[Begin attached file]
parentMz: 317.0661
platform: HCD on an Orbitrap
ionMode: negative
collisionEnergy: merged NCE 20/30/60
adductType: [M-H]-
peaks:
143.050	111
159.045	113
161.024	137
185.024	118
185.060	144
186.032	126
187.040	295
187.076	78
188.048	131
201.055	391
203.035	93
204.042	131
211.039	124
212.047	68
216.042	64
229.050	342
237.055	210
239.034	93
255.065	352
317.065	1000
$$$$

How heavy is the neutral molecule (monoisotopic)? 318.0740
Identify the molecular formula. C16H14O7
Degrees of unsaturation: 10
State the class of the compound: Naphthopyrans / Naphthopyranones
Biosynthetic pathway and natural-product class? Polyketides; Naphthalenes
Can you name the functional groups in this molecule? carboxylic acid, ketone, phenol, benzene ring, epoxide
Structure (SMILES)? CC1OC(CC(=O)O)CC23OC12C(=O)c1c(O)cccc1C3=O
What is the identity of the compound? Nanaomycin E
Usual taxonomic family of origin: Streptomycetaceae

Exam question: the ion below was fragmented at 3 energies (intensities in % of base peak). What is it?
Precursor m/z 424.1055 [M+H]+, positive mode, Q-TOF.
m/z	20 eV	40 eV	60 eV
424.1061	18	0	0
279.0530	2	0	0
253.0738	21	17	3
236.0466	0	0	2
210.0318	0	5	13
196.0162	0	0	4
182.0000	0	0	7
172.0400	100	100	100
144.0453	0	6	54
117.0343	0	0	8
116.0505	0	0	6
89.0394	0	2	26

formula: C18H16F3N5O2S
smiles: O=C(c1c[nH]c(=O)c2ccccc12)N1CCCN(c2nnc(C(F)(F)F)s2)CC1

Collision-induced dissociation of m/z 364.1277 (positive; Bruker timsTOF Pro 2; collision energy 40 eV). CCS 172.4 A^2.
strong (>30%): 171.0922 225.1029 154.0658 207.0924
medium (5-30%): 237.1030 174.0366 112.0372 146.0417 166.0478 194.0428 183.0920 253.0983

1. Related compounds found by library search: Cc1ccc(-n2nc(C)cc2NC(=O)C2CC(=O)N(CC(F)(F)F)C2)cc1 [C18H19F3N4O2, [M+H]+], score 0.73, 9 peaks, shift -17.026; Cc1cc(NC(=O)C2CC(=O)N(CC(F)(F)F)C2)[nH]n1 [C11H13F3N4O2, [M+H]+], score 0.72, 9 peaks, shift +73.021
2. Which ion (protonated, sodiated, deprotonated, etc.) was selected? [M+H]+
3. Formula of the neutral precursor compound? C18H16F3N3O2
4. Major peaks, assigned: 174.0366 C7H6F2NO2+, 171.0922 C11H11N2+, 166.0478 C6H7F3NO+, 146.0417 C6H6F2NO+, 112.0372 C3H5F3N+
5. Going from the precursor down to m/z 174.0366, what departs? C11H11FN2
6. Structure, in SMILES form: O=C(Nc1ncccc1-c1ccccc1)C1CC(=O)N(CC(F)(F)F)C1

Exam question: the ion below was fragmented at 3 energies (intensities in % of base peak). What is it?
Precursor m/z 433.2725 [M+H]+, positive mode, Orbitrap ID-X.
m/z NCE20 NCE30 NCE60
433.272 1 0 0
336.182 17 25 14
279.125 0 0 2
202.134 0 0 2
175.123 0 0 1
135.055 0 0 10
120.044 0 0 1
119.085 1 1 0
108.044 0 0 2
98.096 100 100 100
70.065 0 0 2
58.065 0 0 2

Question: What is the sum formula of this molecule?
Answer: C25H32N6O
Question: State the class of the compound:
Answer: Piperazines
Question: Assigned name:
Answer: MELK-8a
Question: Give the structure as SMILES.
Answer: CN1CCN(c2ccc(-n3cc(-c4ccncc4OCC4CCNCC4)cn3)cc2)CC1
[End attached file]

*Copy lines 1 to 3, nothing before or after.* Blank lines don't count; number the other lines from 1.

parentMz: 317.0661
platform: HCD on an Orbitrap
ionMode: negative